When the sh*te hits the asphalt

It’s a beautiful day in Omaha, Nebraska. Autumn foliage is spectacular this year, likely due to decent rains and very gradual temperature drops. So I took my favorite dog, and headed off to my favorite nearby lake.

I am a conscientious dog-partner (never “owner”), and I always take a big bottle of water, a dog-dish, and plastic bags–just in case Ginger feels a need to do a dump, as they say in the vernacular. She rarely does–in fact she’s so well trained, that she prefers to hang on for ages and do her business in the allotted area on top of our retaining wall in the back yard. Fortunately, the neighbors have a huge pine tree that “sheds” over this area, nicely blanketing the area every few days in a huge pile of needles.

Ginger after walk
Ginger after our 90 min. (~6.5 mile) walk; if you can tire a Vizsla, you must be in decent shape…

In the course of our walk, however, I became very angry. Well, perhaps this isn’t so unusual–I’ve been known in some circles to have a rather short fuse. Here is what happened. As we rounded Lake Zorinsky, I noticed a narrow asphalt path angling up away from the lake-one that I had never tried before. I knew that it would probably not go very far before merging into a neighborhood, but what the hell–beautiful day, let’s do a little extra walking. Ginger and I made our way up the quiet path, and no bikes or people passed us in either direction. As we neared the neighborhood, two women (mother and daughter, most likely), passed in the direction of the lake with their dog.

When Ginger and I hit the neighborhood, we did an abrupt about-face and headed back down towards the lake–only to encounter midway along this quiet trail, piles of dog stool smack in the middle of the path. Since no one except the two women had passed us in either direction, ergo their canine must have been responsible for the mess. Or more accurately, the two women were responsible. Unusual in Omaha, with so many responsible dog-partners.

Vizsla’s like to move fast, and after ~15 min., I could see the couple about 100 yards down the lake trail. We caught up and slowed, and I removed my headphones. The heavyset woman began to smile up at me, but I wiped it off her face very quickly.

“You know, you really should clean up the mess you dog made on the path up there,” I said as I pointed up the hill to the neighborhood. Truthfully, I was curious to see her reaction, and rather expected a great denial coupled with the pretense of anger at my insinuations.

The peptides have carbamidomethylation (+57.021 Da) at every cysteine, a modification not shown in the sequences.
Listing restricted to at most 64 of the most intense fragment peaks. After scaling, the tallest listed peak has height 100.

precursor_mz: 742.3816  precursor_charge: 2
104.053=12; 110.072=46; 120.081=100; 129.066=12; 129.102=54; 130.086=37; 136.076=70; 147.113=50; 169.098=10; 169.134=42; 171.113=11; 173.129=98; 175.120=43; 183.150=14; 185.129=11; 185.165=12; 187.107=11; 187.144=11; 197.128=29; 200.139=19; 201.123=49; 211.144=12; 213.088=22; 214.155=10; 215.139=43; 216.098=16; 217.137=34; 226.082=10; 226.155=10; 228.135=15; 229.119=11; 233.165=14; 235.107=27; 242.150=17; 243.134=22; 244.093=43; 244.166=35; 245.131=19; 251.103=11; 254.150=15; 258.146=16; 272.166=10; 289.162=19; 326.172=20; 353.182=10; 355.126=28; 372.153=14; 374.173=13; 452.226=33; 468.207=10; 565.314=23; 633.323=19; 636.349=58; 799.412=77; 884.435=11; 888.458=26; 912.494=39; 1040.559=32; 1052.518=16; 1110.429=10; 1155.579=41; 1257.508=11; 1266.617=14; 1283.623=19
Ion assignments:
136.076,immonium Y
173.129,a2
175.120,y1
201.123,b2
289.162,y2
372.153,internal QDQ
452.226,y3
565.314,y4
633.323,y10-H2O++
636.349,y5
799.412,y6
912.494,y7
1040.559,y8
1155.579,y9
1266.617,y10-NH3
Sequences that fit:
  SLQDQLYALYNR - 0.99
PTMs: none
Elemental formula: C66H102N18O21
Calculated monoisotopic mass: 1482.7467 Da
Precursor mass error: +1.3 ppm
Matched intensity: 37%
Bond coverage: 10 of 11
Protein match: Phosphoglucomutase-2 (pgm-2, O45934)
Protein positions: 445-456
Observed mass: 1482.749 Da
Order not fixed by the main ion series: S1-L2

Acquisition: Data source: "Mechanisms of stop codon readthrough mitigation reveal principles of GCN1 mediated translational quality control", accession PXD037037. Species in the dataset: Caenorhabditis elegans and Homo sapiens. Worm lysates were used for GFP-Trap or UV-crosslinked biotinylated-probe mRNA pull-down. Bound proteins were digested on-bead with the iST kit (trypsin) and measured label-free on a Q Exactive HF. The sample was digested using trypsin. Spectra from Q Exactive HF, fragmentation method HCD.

“I’m sorry, I didn’t see,” she said, avoiding eye contact religiously.

“Well, it’s pretty hard to miss–right in the very middle of the path. Even kicking it to the side of the path would have been better.”

“The dog was behind me; I didn’t notice.”

“That’s odd,” I said. “My dog typically has to stop and squat to do her business. I find it remarkable that your dog could do a dump while you continue walking and don’t even feel a pull on the leash.”

Then I moved towards her with the clincher. “You know, it’s people like you who gave a bad name to the rest of us who have dogs. Shame on you!” And we sped off…

What does this have to do with science? This is my answer to the Graduian trolls: it reminds me very much of microscopy (confocal microscopy). The garbage that some researchers have published (in the name of science) gives the rest of us cell biologists a bad name.

As Henry Baker wrote in 1742 in his book “The Microscope Made Easy:”

When you employ the microscope, shake off all prejudice, nor harbor any favorite opinions; for, if you do, ‘tis not unlikely fancy will betray you into error, and make you see what you wish to see’.

About Steve Caplan

I am a Professor of Biochemistry and Molecular Biology at the University of Nebraska Medical Center in Omaha, Nebraska where I mentor a group of students, postdoctoral fellows and researchers working on endocytic protein trafficking. My first lablit novel, "Matter Over Mind," is about a biomedical researcher seeking tenure and struggling to overcome the consequences of growing up with a parent suffering from bipolar disorder. Lablit novel #2, "Welcome Home, Sir," published by Anaphora Literary Press, deals with a hypochondriac principal investigator whose service in the army and post-traumatic stress disorder actually prepare him well for academic, but not personal success. Novel #3, "A Degree of Betrayal," is an academic murder mystery. "Saving One" is my most recent novel set at the National Institutes of Health. Now IN PRESS: Today's Curiosity is Tomorrow's Cure: The Case for Basic Biomedical Research (CRC PRESS, 2021). https://www.amazon.com/kindle-dbs/entity/author/B006CSULBW? All views expressed are my own, of course--after all, I hate advertising.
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